The problems, however real, are not new or unpredictable. An aside, I was recently helping to move the Republican City Committee offices and found an article from a series that The Philadelphia Inquirer did entitled “The Shame of our Schools.” It was dated 1981.
Remember how we got into this mess. Philadelphia’s problems with its schools are due to its being one of the poorest cities in America. That didn’t happen by accident. Choices were made that drove businesses, jobs and taxpayers out of the city. Our poverty is directly related to high tax rates, irrational tax structure, corruption, mismanagement and misplaced spending priorities. There was no natural catastrophe. There was no plague. Politicians made decisions, sometimes out of a failure to understand the consequences of their actions, but more often to pander to special interest groups as a reward for past or anticipated electoral support. It’s really just that simple.
Getting out of this is also simple. Reverse the bad choices. Lower tax rates, reform the tax structure, eliminate corruption and mismanagement and spend only on core municipal functions: public safety, public education, sanitation and maintenance of the infrastructure. Simple does not mean easy. It will be painful, but it couldn’t be as bad as the misery that poverty has brought us.
It is reported that some of the ideas to “help” Philadelphia are things like allowing the City to place a $2-per-pack tax on cigarette sales and extending Philadelphia’s “temporary” 1% sales tax, which is supposed to expire at the end 2014.
These are not solutions to the problem.
Let’s look at the cigarette tax. They are thinking about giving Philadelphia’s City Council additional taxing authority. Think about that. Giving Philadelphia’s City Council additional taxing authority??!!! How’s that worked out in the past? Both the cigarette tax and the sales tax will drive sales out of Philadelphia and not all of it goes to Pennsylvania suburbs. Every dollar that goes to Jersey, Delaware or the Internet means that Pennsylvania loses more tax revenue than Philadelphia loses. Who exactly does this help? How about this? If the legislature thinks that the policy is such a good idea, such as the cigarette tax, why don’t they let every municipality in the state do the same thing? I didn’t think so. But if it is bad policy to allow the tax statewide, how is it good for Pennsylvania to allow Philadelphia an exception?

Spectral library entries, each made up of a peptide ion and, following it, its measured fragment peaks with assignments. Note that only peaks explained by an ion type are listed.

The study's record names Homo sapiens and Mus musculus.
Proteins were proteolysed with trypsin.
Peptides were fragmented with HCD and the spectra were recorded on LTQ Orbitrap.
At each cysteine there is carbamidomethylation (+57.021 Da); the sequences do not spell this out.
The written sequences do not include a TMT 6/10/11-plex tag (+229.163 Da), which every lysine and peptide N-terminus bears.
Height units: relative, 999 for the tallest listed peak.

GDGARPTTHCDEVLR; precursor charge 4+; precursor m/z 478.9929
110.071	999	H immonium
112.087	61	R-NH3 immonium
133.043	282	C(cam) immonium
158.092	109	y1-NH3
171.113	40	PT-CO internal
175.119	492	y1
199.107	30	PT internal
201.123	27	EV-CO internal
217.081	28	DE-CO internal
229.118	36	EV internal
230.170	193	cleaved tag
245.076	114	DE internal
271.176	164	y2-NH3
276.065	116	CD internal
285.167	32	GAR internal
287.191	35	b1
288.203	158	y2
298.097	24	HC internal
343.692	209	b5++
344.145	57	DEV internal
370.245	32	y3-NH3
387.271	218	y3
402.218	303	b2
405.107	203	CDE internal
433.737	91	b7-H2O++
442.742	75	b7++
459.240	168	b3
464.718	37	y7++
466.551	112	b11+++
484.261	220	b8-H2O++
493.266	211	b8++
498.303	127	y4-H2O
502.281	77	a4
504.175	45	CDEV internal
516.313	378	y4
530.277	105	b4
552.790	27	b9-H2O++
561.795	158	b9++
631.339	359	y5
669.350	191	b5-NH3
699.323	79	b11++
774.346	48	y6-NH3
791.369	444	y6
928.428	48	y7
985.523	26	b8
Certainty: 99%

If the legislature wants to help Philadelphia, allowing it to shoot itself in the foot by raising taxes is not the way. Any funding for the schools should be contingent on positive change.
The School District should be required to hire, fire, promote and assign teachers based on what is in the best interests of the children, not seniority.
The School District closed 23 schools and deserves credit for that. It was traumatic. The problem is, they probably should have closed another 25-30, but did not want to expend the political capital. There are still too many under-capacity schools. The School District should be required to close schools and re-draw catchment areas so each school operates at approximately 85% of capacity.
The School District has been trying to restrict charter schools from expanding. This is despite the fact that the amount of money it turns over to the charter schools for each child enrolled is less than what it costs to educate children in the School District operated schools. The School District should only be able to restrict the creation and expansion of charter schools based only on how well they are teaching our children, not funding. If more parents choose charter schools, the School District can close even more schools and concentrate the money on educating fewer children.
Philadelphia needs and wants help. That being said, allowing it to increase taxes on itself to drive more business and taxpayers out does much more harm than good.
J. Matthew Wolfe is a former Deputy Attorney General and the
Chairman of the University City Republican Committee in West Philadelphia.
By Jennifer Stefano